At the Lorraine Motel

The Lorraine motel is the place where Martin Luther King Jr was fatally shot on April 4, 1968. He was leaving to continue his work helping the satination workers strike when he suddenly fell on the balcony in front of his room 306. The killer, James Earl Ray, shot from the bathroom of his board house room across the street. MLK was declared dead at the hospital moments later. The National Civil Rights museum is housed inside the motel and the board house. On the motel side, the exhibit takes us from the slavery of African Americans to their continuous fight to be considered citizens on the same level as white people. After the civil war and the abolition, the federal government helped their cause and gave them the same rights as whites, including the right to vote. But the southern states, bitter from the war and still highly depending on the Black’s cheap labor, made it impossible for them to vote. The African Americans were still seen as a lower race, beaten and lynched by the whites. But they remainded strong, gathering at the churches, building their own schools and standing up for themselves like Rosa Parks did. From this day of December 1, 1955 when she refused to go to the back of the bus, MLK became a speaker of the black’s civil rights cause. And all over those southern states they gave their battles in the most pacific way, with sit-ins and marches while remaining oppressed, humiliated, beaten or lynched. MLK’s leadership was vital and soon most of the black​ community was relying on him, following him to Washington in 1963 where he made his famous speech “I have a dream”. When president Lyndon B Johnson took the oath that same year things started to change. But even with the Civil Rights acts and the law fully in their favor, African Americans where facing inequity. In 1968 the sanitation workers of Memphis went on strike for better safety and wages after a worker died crushed at the back of a truck. That’s​what brought MLK to Memphis at the Lorraine motel. At the end of the exhibit we get to see his room.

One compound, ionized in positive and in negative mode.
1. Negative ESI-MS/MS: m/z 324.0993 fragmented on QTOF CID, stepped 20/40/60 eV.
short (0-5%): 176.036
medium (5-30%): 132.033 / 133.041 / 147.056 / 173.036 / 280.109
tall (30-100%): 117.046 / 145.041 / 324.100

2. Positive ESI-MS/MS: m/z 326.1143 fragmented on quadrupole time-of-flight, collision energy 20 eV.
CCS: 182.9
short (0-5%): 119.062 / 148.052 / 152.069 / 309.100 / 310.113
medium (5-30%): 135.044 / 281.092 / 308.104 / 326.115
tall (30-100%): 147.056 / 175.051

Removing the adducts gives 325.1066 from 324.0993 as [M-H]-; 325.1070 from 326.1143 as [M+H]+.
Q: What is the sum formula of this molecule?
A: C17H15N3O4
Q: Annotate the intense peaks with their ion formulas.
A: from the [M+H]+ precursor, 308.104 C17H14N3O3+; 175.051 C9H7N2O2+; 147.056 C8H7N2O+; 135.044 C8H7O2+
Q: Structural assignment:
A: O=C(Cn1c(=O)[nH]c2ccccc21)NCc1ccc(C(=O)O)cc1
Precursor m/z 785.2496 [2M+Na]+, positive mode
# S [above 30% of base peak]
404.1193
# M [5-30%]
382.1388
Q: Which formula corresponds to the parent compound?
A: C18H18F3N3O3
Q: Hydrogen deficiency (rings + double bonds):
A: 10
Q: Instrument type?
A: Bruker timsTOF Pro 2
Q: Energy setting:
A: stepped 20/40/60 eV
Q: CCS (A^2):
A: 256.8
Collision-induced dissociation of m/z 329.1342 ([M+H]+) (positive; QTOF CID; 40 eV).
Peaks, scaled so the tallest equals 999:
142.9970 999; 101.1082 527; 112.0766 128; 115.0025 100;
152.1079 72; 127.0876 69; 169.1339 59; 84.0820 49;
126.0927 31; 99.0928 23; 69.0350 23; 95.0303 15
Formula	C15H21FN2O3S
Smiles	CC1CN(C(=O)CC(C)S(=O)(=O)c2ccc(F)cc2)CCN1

Across the street we get to see the bathroom from where James Earl Ray killed the Reverend. The exhibit next to it tells the whole investigation and shows the evidence (passports, binoculars, weapon…).
It’s a weird feeling leaving this museum, a mix of admiration for the people who fight for equity, and a total disappointment in humanity. Racism is still a major problem over the world, as is homophobia, antisemitism, slavery and more…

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